Ever since I discovered my first bag of lentils, I've been on a mission to explore ways to make grains, beans and other vegetarian staples irresistible. These foods are packed with nutrients vital to good health, and I strongly recommend becoming proficient in preparing them for yourself and your family. Not only are they inexpensive, but once you get the basics down, they're versatile and make a wonderful palette for you, the culinary artist!
Lentils, like other members of the legume family, are wonderful dietary sources of protein. They don't contain all the amino acids to make them a complete protein, so combine them with whole grains to get their full protein benefits. Because of their high fiber content, lentils also help lower cholesterol, support healthy digestion and help stabilize blood sugar levels. They are also high in magnesium (vital for heart health and many other functions in the body), contain vitamin B6 (which supports the health of the nervous system and hormonal health) and are a good source of iron and folic acid (both especially vital during pregnancy).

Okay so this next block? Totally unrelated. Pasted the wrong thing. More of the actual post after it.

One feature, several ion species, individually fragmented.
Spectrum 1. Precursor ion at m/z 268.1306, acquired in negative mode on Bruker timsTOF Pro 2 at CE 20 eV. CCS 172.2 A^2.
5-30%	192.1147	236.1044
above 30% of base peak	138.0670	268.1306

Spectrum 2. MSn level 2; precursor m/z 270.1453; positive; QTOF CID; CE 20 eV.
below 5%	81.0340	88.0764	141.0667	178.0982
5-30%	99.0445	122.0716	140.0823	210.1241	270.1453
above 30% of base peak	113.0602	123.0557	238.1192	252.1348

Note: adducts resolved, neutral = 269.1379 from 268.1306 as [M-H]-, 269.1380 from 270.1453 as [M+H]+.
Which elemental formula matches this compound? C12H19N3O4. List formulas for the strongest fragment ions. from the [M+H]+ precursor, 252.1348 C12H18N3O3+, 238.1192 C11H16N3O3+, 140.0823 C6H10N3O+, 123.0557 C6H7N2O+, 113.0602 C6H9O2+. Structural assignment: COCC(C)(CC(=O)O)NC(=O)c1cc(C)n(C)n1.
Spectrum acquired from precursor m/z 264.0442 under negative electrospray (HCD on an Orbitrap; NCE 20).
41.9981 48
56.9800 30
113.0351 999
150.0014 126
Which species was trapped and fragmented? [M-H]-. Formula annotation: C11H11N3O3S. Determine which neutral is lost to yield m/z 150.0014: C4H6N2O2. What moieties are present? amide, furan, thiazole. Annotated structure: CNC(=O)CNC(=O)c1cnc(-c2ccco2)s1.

Shopping for Lentils
You can find lentils in the bulk bins in most health food stores, and many companies sell them prepackaged. As long as they're not exposed to too much light and kept in sealed containers, they'll store well for up to 12 months. Once cooked, they'll keep fresh in covered containers in the refrigerator for three to four days. Cooked lentil dishes also freeze well.
Cooking with Lentils
Lentils are easy to prepare and versatile—and unlike other beans, they require no soaking, so they're great staples to have around for quick, healthy meals. As a general rule, when cooking lentils and all other beans, never add salt or other salty seasonings until after the beans have become tender, as the salt will toughen them and it will take much longer for them to cook.
There are dozens of varieties of lentils cultivated; the most commonly used are green lentils, puy or French lentils and whole or split red lentils. The green and puy lentils retain their shape after cooking, whereas the smaller red lentils become mushy, so they form a great base for soups.
Read about the 3 most common types of lentils and how to prepare them